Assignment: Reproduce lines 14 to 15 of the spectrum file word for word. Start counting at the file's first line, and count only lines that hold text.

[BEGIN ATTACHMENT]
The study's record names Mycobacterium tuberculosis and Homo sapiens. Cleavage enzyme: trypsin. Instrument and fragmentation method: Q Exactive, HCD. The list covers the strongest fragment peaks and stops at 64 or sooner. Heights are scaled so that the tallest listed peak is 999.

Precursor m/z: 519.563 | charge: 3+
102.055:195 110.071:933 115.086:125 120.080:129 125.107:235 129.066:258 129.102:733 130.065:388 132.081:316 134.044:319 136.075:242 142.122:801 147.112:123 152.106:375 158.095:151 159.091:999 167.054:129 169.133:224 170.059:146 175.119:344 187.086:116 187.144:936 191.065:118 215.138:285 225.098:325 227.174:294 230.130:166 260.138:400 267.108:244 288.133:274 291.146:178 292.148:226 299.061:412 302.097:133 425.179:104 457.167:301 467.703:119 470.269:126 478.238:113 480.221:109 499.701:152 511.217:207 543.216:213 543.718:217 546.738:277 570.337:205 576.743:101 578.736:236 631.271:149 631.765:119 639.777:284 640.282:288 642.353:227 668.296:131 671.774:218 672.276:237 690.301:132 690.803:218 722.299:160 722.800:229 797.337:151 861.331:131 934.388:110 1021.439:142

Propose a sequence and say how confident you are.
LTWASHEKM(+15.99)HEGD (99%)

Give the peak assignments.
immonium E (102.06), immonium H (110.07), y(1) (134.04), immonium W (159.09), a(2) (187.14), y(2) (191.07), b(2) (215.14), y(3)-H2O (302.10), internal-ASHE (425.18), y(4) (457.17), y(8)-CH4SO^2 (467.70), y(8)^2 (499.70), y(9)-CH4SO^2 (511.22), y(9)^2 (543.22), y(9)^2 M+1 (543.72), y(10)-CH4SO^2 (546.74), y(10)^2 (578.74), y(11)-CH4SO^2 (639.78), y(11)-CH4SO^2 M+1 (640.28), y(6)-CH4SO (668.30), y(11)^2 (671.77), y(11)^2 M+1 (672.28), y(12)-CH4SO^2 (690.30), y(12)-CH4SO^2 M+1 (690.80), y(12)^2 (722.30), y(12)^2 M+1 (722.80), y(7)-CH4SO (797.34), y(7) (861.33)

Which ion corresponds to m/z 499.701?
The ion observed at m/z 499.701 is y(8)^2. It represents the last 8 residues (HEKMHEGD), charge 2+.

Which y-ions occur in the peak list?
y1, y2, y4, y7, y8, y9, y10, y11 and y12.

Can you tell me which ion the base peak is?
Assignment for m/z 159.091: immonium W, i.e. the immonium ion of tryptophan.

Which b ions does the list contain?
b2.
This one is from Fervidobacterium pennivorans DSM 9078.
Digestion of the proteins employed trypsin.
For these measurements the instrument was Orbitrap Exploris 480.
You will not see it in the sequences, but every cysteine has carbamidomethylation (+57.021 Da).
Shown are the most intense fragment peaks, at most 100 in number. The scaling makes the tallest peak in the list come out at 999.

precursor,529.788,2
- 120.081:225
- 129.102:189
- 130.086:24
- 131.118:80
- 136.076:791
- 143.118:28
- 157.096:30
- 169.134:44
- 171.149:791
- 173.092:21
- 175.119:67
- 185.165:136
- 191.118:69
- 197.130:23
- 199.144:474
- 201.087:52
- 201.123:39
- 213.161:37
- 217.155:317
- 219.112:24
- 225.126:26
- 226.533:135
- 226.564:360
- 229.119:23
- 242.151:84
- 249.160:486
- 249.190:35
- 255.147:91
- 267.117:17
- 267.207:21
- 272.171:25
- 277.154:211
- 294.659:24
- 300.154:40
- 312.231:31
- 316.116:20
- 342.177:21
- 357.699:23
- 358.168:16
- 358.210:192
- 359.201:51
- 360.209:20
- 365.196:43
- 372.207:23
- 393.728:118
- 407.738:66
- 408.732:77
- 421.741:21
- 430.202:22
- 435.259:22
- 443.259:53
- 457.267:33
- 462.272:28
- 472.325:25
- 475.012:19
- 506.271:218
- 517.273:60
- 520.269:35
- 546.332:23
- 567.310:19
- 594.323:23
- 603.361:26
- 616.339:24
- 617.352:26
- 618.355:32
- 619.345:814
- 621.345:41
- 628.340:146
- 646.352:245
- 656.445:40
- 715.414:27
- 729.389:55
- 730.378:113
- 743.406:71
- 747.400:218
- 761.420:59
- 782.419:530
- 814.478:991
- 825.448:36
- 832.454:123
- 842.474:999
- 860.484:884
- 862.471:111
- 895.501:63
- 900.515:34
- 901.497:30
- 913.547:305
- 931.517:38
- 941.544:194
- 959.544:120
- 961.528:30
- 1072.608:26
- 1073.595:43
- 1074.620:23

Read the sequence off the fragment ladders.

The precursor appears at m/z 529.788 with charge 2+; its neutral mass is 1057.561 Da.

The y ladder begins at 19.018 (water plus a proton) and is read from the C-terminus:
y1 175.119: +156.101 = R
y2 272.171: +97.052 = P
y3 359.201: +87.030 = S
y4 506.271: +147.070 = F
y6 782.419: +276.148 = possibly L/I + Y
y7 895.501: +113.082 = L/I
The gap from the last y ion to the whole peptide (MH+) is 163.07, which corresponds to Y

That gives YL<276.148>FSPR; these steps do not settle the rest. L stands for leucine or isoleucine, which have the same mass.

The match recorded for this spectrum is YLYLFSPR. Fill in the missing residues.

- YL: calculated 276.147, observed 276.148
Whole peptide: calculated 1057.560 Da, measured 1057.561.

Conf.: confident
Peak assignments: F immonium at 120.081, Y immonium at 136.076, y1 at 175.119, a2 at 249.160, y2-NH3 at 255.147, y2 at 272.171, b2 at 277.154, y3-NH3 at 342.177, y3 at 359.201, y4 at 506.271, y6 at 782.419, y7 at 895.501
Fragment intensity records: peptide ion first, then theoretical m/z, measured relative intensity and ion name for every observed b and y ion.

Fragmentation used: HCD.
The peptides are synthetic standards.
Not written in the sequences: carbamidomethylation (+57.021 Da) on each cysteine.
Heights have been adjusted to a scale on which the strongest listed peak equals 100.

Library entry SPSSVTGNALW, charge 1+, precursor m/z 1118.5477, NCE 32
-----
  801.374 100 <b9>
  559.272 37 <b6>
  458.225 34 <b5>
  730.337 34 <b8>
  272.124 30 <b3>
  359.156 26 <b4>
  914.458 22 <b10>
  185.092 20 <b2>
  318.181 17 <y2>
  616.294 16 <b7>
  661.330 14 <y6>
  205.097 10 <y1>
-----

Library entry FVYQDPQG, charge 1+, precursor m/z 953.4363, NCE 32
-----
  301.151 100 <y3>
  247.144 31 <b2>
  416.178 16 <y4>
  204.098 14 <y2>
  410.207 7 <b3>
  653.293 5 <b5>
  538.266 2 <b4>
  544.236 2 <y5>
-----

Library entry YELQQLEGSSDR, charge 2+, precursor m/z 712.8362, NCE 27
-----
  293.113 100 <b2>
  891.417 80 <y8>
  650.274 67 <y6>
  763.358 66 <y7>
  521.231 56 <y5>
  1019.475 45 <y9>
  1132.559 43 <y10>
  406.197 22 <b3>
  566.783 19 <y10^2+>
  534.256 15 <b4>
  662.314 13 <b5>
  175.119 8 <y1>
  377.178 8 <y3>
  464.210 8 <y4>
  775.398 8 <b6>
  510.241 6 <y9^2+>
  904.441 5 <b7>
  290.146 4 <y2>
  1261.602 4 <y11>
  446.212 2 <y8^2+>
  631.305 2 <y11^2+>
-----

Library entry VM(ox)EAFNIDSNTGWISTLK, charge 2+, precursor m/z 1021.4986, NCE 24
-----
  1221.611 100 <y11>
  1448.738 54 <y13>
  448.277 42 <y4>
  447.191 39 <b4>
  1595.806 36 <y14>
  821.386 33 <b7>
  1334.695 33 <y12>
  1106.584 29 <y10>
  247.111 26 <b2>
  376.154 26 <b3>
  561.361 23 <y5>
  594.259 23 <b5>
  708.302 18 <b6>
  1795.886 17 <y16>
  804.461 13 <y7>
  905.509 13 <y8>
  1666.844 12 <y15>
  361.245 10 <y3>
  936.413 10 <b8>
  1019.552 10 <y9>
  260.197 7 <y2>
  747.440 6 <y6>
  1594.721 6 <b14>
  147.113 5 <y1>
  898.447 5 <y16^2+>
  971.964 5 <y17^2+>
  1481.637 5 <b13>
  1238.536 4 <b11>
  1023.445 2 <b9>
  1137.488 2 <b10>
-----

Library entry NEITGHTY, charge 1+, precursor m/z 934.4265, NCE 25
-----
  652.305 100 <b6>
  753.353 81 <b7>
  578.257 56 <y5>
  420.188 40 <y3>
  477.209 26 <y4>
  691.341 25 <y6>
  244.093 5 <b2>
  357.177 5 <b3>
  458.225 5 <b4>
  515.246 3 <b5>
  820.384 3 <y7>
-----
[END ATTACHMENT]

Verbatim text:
Which b ions does the list contain?
b2.